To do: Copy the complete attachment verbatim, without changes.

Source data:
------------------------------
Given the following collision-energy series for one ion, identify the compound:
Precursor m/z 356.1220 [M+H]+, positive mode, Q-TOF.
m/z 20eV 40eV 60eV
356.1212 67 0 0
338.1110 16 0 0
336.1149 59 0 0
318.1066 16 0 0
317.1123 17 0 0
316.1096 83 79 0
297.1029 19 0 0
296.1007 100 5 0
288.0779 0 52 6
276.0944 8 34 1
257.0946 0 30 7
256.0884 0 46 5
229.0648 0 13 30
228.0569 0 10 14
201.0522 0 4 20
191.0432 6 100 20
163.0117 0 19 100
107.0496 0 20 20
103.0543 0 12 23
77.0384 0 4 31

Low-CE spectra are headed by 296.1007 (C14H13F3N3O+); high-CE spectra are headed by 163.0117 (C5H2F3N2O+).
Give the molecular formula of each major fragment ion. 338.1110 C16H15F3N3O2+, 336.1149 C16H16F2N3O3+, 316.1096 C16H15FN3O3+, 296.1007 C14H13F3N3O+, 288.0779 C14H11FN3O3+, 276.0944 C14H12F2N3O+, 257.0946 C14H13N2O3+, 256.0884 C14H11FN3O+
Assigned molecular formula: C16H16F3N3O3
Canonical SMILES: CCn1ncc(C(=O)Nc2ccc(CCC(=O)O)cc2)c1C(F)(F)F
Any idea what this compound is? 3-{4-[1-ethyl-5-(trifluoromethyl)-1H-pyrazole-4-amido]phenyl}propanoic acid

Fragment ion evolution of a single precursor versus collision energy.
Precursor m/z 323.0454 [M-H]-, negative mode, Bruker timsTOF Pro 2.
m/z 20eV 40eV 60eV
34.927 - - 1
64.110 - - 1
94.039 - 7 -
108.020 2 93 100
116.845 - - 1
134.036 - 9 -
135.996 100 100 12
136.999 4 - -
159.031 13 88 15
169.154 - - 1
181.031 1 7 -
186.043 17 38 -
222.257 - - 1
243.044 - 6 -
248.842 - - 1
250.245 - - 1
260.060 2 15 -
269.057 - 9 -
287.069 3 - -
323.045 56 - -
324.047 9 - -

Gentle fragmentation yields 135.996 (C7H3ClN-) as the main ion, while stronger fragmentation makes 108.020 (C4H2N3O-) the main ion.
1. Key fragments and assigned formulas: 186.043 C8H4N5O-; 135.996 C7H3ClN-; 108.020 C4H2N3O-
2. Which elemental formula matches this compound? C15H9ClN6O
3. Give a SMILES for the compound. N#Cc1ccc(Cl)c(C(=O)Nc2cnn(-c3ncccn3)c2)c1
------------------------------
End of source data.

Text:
Given the following collision-energy series for one ion, identify the compound:
Precursor m/z 356.1220 [M+H]+, positive mode, Q-TOF.
m/z 20eV 40eV 60eV
356.1212 67 0 0
338.1110 16 0 0
336.1149 59 0 0
318.1066 16 0 0
317.1123 17 0 0
316.1096 83 79 0
297.1029 19 0 0
296.1007 100 5 0
288.0779 0 52 6
276.0944 8 34 1
257.0946 0 30 7
256.0884 0 46 5
229.0648 0 13 30
228.0569 0 10 14
201.0522 0 4 20
191.0432 6 100 20
163.0117 0 19 100
107.0496 0 20 20
103.0543 0 12 23
77.0384 0 4 31

Low-CE spectra are headed by 296.1007 (C14H13F3N3O+); high-CE spectra are headed by 163.0117 (C5H2F3N2O+).
Give the molecular formula of each major fragment ion. 338.1110 C16H15F3N3O2+, 336.1149 C16H16F2N3O3+, 316.1096 C16H15FN3O3+, 296.1007 C14H13F3N3O+, 288.0779 C14H11FN3O3+, 276.0944 C14H12F2N3O+, 257.0946 C14H13N2O3+, 256.0884 C14H11FN3O+
Assigned molecular formula: C16H16F3N3O3
Canonical SMILES: CCn1ncc(C(=O)Nc2ccc(CCC(=O)O)cc2)c1C(F)(F)F
Any idea what this compound is? 3-{4-[1-ethyl-5-(trifluoromethyl)-1H-pyrazole-4-amido]phenyl}propanoic acid

Fragment ion evolution of a single precursor versus collision energy.
Precursor m/z 323.0454 [M-H]-, negative mode, Bruker timsTOF Pro 2.
m/z 20eV 40eV 60eV
34.927 - - 1
64.110 - - 1
94.039 - 7 -
108.020 2 93 100
116.845 - - 1
134.036 - 9 -
135.996 100 100 12
136.999 4 - -
159.031 13 88 15
169.154 - - 1
181.031 1 7 -
186.043 17 38 -
222.257 - - 1
243.044 - 6 -
248.842 - - 1
250.245 - - 1
260.060 2 15 -
269.057 - 9 -
287.069 3 - -
323.045 56 - -
324.047 9 - -

Gentle fragmentation yields 135.996 (C7H3ClN-) as the main ion, while stronger fragmentation makes 108.020 (C4H2N3O-) the main ion.
1. Key fragments and assigned formulas: 186.043 C8H4N5O-; 135.996 C7H3ClN-; 108.020 C4H2N3O-
2. Which elemental formula matches this compound? C15H9ClN6O
3. Give a SMILES for the compound. N#Cc1ccc(Cl)c(C(=O)Nc2cnn(-c3ncccn3)c2)c1